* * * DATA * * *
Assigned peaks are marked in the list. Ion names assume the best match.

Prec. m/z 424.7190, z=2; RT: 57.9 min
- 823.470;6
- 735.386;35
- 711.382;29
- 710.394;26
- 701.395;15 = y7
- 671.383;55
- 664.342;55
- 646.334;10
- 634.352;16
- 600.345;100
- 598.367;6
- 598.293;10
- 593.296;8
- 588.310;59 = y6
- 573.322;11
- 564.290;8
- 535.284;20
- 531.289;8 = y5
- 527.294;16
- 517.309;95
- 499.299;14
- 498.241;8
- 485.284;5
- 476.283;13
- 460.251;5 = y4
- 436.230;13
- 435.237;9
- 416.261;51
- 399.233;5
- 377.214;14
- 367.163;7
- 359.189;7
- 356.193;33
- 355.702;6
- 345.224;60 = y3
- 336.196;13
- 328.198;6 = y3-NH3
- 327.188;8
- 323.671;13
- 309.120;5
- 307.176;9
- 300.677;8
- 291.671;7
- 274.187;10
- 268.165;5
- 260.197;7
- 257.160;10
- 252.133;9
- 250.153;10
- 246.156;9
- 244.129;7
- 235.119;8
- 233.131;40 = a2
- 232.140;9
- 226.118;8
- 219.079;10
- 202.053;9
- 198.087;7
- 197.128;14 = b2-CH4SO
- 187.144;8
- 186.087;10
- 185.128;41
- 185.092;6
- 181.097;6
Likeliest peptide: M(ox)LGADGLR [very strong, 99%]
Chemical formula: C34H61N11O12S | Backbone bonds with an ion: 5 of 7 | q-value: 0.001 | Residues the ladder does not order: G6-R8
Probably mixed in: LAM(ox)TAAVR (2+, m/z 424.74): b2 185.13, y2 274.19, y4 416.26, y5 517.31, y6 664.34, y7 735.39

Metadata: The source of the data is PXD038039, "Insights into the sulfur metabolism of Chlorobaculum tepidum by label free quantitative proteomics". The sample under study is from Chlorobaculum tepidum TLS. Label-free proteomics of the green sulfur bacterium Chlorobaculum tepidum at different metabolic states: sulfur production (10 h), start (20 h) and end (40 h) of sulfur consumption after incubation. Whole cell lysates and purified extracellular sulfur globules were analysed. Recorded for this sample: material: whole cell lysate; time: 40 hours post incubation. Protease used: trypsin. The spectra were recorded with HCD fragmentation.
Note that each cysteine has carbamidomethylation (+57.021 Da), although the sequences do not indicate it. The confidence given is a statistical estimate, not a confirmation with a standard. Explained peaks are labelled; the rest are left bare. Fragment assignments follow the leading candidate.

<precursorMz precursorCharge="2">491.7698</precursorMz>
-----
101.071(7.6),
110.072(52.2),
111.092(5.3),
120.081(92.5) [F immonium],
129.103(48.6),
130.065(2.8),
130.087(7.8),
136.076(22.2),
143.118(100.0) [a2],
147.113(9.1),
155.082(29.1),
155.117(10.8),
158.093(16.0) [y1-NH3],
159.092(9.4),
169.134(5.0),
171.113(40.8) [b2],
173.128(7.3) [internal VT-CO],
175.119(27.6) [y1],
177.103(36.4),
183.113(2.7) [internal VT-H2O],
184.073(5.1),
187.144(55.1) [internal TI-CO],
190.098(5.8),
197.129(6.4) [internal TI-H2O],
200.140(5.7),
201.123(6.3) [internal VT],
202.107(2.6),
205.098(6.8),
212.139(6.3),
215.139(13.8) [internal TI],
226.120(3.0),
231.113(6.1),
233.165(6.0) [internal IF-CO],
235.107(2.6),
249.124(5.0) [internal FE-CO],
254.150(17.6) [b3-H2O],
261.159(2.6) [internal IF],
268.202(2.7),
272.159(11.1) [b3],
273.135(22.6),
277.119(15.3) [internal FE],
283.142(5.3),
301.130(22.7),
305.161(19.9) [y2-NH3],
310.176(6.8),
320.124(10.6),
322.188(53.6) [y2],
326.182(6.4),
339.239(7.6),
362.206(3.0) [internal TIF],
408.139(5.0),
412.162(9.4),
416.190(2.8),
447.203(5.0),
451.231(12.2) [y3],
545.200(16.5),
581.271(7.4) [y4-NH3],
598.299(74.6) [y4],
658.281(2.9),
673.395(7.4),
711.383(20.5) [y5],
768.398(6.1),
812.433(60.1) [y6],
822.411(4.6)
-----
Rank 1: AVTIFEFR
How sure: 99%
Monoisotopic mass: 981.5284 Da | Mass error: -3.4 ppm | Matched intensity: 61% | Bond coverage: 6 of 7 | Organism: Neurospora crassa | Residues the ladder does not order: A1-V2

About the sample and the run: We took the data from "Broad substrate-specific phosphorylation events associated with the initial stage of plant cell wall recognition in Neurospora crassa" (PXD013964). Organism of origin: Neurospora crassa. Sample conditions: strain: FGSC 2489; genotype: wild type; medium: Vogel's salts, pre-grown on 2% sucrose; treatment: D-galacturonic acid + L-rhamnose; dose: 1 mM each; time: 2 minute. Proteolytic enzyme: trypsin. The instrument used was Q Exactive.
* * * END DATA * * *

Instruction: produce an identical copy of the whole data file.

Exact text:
Assigned peaks are marked in the list. Ion names assume the best match.

Prec. m/z 424.7190, z=2; RT: 57.9 min
- 823.470;6
- 735.386;35
- 711.382;29
- 710.394;26
- 701.395;15 = y7
- 671.383;55
- 664.342;55
- 646.334;10
- 634.352;16
- 600.345;100
- 598.367;6
- 598.293;10
- 593.296;8
- 588.310;59 = y6
- 573.322;11
- 564.290;8
- 535.284;20
- 531.289;8 = y5
- 527.294;16
- 517.309;95
- 499.299;14
- 498.241;8
- 485.284;5
- 476.283;13
- 460.251;5 = y4
- 436.230;13
- 435.237;9
- 416.261;51
- 399.233;5
- 377.214;14
- 367.163;7
- 359.189;7
- 356.193;33
- 355.702;6
- 345.224;60 = y3
- 336.196;13
- 328.198;6 = y3-NH3
- 327.188;8
- 323.671;13
- 309.120;5
- 307.176;9
- 300.677;8
- 291.671;7
- 274.187;10
- 268.165;5
- 260.197;7
- 257.160;10
- 252.133;9
- 250.153;10
- 246.156;9
- 244.129;7
- 235.119;8
- 233.131;40 = a2
- 232.140;9
- 226.118;8
- 219.079;10
- 202.053;9
- 198.087;7
- 197.128;14 = b2-CH4SO
- 187.144;8
- 186.087;10
- 185.128;41
- 185.092;6
- 181.097;6
Likeliest peptide: M(ox)LGADGLR [very strong, 99%]
Chemical formula: C34H61N11O12S | Backbone bonds with an ion: 5 of 7 | q-value: 0.001 | Residues the ladder does not order: G6-R8
Probably mixed in: LAM(ox)TAAVR (2+, m/z 424.74): b2 185.13, y2 274.19, y4 416.26, y5 517.31, y6 664.34, y7 735.39

Metadata: The source of the data is PXD038039, "Insights into the sulfur metabolism of Chlorobaculum tepidum by label free quantitative proteomics". The sample under study is from Chlorobaculum tepidum TLS. Label-free proteomics of the green sulfur bacterium Chlorobaculum tepidum at different metabolic states: sulfur production (10 h), start (20 h) and end (40 h) of sulfur consumption after incubation. Whole cell lysates and purified extracellular sulfur globules were analysed. Recorded for this sample: material: whole cell lysate; time: 40 hours post incubation. Protease used: trypsin. The spectra were recorded with HCD fragmentation.
Note that each cysteine has carbamidomethylation (+57.021 Da), although the sequences do not indicate it. The confidence given is a statistical estimate, not a confirmation with a standard. Explained peaks are labelled; the rest are left bare. Fragment assignments follow the leading candidate.

<precursorMz precursorCharge="2">491.7698</precursorMz>
-----
101.071(7.6),
110.072(52.2),
111.092(5.3),
120.081(92.5) [F immonium],
129.103(48.6),
130.065(2.8),
130.087(7.8),
136.076(22.2),
143.118(100.0) [a2],
147.113(9.1),
155.082(29.1),
155.117(10.8),
158.093(16.0) [y1-NH3],
159.092(9.4),
169.134(5.0),
171.113(40.8) [b2],
173.128(7.3) [internal VT-CO],
175.119(27.6) [y1],
177.103(36.4),
183.113(2.7) [internal VT-H2O],
184.073(5.1),
187.144(55.1) [internal TI-CO],
190.098(5.8),
197.129(6.4) [internal TI-H2O],
200.140(5.7),
201.123(6.3) [internal VT],
202.107(2.6),
205.098(6.8),
212.139(6.3),
215.139(13.8) [internal TI],
226.120(3.0),
231.113(6.1),
233.165(6.0) [internal IF-CO],
235.107(2.6),
249.124(5.0) [internal FE-CO],
254.150(17.6) [b3-H2O],
261.159(2.6) [internal IF],
268.202(2.7),
272.159(11.1) [b3],
273.135(22.6),
277.119(15.3) [internal FE],
283.142(5.3),
301.130(22.7),
305.161(19.9) [y2-NH3],
310.176(6.8),
320.124(10.6),
322.188(53.6) [y2],
326.182(6.4),
339.239(7.6),
362.206(3.0) [internal TIF],
408.139(5.0),
412.162(9.4),
416.190(2.8),
447.203(5.0),
451.231(12.2) [y3],
545.200(16.5),
581.271(7.4) [y4-NH3],
598.299(74.6) [y4],
658.281(2.9),
673.395(7.4),
711.383(20.5) [y5],
768.398(6.1),
812.433(60.1) [y6],
822.411(4.6)
-----
Rank 1: AVTIFEFR
How sure: 99%
Monoisotopic mass: 981.5284 Da | Mass error: -3.4 ppm | Matched intensity: 61% | Bond coverage: 6 of 7 | Organism: Neurospora crassa | Residues the ladder does not order: A1-V2

About the sample and the run: We took the data from "Broad substrate-specific phosphorylation events associated with the initial stage of plant cell wall recognition in Neurospora crassa" (PXD013964). Organism of origin: Neurospora crassa. Sample conditions: strain: FGSC 2489; genotype: wild type; medium: Vogel's salts, pre-grown on 2% sucrose; treatment: D-galacturonic acid + L-rhamnose; dose: 1 mM each; time: 2 minute. Proteolytic enzyme: trypsin. The instrument used was Q Exactive.